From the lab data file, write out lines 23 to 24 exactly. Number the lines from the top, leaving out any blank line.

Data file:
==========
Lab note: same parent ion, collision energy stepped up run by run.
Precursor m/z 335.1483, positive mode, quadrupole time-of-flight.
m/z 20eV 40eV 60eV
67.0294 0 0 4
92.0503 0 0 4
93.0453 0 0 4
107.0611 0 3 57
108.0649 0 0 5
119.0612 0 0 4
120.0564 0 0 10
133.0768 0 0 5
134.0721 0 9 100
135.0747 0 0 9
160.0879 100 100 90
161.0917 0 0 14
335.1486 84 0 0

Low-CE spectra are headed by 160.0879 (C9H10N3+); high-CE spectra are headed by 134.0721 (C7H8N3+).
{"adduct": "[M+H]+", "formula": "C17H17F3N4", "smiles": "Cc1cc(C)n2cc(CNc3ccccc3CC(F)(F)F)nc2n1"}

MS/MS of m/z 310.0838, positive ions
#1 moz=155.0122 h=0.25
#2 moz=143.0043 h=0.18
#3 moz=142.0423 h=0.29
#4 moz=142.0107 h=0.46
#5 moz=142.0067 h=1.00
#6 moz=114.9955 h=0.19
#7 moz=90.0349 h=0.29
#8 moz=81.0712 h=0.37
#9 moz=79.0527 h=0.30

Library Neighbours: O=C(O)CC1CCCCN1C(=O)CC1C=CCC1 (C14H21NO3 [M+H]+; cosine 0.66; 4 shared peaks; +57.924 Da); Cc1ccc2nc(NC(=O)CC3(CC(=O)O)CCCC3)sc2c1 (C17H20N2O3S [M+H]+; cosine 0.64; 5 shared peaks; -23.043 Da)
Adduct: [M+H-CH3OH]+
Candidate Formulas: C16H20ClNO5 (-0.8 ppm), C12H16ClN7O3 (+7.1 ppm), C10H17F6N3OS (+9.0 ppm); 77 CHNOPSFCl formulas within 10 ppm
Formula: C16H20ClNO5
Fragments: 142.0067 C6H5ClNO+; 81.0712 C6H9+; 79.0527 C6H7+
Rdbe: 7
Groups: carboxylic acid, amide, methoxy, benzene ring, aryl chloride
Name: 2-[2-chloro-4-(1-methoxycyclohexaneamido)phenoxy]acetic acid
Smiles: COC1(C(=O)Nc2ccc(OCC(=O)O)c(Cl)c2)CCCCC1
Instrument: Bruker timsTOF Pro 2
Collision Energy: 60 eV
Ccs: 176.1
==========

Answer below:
#4 moz=142.0107 h=0.46
#5 moz=142.0067 h=1.00